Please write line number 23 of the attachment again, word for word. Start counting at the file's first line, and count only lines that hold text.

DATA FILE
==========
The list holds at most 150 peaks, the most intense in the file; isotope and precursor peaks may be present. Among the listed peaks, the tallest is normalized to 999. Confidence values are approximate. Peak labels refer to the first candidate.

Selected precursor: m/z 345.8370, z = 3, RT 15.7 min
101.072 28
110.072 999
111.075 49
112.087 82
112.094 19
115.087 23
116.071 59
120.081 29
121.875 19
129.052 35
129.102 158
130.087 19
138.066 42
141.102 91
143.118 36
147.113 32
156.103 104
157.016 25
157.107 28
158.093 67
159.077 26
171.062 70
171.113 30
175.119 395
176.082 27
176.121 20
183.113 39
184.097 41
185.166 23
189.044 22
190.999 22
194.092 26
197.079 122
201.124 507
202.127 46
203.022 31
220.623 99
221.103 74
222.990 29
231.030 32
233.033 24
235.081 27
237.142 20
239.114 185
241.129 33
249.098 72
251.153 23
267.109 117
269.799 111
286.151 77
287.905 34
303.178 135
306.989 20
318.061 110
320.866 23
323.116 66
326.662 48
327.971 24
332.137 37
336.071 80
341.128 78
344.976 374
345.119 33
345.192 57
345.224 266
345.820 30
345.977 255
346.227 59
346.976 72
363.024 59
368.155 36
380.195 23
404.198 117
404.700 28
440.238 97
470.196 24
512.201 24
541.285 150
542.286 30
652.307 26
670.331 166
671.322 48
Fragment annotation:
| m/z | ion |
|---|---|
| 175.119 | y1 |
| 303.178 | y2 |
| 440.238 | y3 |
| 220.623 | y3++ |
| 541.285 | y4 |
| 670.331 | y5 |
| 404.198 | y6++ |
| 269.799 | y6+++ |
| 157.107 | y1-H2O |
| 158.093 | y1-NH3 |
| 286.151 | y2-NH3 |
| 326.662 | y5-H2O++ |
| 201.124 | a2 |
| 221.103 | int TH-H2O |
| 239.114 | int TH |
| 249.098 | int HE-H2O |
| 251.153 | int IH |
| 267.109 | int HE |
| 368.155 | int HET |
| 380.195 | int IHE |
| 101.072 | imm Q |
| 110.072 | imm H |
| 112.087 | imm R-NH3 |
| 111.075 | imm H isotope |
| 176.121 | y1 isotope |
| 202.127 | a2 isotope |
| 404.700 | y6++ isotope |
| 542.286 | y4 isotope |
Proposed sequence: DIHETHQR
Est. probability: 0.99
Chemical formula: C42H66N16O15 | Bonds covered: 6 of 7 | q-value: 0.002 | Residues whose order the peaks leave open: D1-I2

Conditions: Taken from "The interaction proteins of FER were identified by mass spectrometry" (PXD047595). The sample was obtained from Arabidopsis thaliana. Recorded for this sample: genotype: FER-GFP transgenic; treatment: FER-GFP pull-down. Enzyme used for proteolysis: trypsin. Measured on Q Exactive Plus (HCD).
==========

159.077 26